LimebirdCat x

    PS Beth, with that new graphic you are really spoiling us! Am well, proper, like totally likin’ that!

    • Ohh, the addition of ‘Let Your Creativity Fly?’ I’m glad you like! 🙂

      PS – Cat, I love how if I didn’t know where you were from, I would know you were English.

      “do not appear like a proper twonk”

      “jolly good grasp”

      “that bloke that wrote Gulliver’s wostits”

      I LOVE it! haha!

    • Not as much as I love you Cat! As much as I would very much like to meet you, I fear if I did your illusions of me would all be shattered 😦

      By the way, I wouldn’t regret not doing a degree in writing by the way. I found my own university’s creative writing elements a complete waste of time; they certainly didn’t *teach* me anything. If you really love writing, you will do it anyway, and you won’t need a course to make you better at it, or make you love it any more! If anything, CW at my uni just made me even more bitter and disillusioned than I already was before I started :p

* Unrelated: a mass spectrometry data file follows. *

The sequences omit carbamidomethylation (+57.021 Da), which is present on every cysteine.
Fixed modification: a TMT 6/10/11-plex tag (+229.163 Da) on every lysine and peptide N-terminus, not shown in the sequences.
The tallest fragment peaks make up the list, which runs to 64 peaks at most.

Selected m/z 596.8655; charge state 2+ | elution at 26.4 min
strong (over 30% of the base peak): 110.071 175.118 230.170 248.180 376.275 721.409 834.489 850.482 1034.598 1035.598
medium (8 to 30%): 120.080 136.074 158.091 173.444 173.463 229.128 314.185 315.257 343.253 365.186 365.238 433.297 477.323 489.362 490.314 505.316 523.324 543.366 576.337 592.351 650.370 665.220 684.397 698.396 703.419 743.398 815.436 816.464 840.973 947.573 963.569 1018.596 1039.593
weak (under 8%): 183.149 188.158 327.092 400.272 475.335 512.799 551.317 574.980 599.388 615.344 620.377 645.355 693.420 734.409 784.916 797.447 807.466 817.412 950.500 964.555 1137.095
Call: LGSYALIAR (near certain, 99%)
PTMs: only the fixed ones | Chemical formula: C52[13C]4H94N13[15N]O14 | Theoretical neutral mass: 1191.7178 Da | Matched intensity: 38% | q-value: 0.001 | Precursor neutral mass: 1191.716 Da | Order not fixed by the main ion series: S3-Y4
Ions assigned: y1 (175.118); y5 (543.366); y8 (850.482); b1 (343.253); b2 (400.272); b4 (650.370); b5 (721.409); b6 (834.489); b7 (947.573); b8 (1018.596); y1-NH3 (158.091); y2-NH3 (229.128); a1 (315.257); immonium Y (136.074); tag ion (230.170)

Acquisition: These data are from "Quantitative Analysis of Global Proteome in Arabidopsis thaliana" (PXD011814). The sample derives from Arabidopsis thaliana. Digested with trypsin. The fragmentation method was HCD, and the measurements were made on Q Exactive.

7. That properly, properly made me laugh that young Beth! Ha! I’m quintessentially British. I think it’s because my internal monologue is narrated by Stephen Fry…

  8. This is true, the dudes a legend. Imagine having round for tea? He’d be the bestest everest dinner party guest wouldn’t he? You’d just sit there, making him read stuff off the back of cereal boxes as no matter what he read, he’d still sound insanely posh and clever!

  9. Maybe, if one has to write on a subject that holds no personal interest, you could treat it as a fiction exercise…

    Imagine you’re an accountant…

    Then imagine that your colleague in the next cubicle has just explained to you about a great new accounting program…

    Hey, you’re excited! This program is GREAT!

    Now write about it from the excited accountant’s perspective.

    What do you think?

  10. @Shannon – Rice and Chips – it’s a takeaway reference meaning ‘half and half’. If you order a chinese or a curry, they’ll ask if you want rice or chips with that. There is the option of having half of each, that is what I meant. I love takeaway references, although obscure, highly entertaining :^) ! x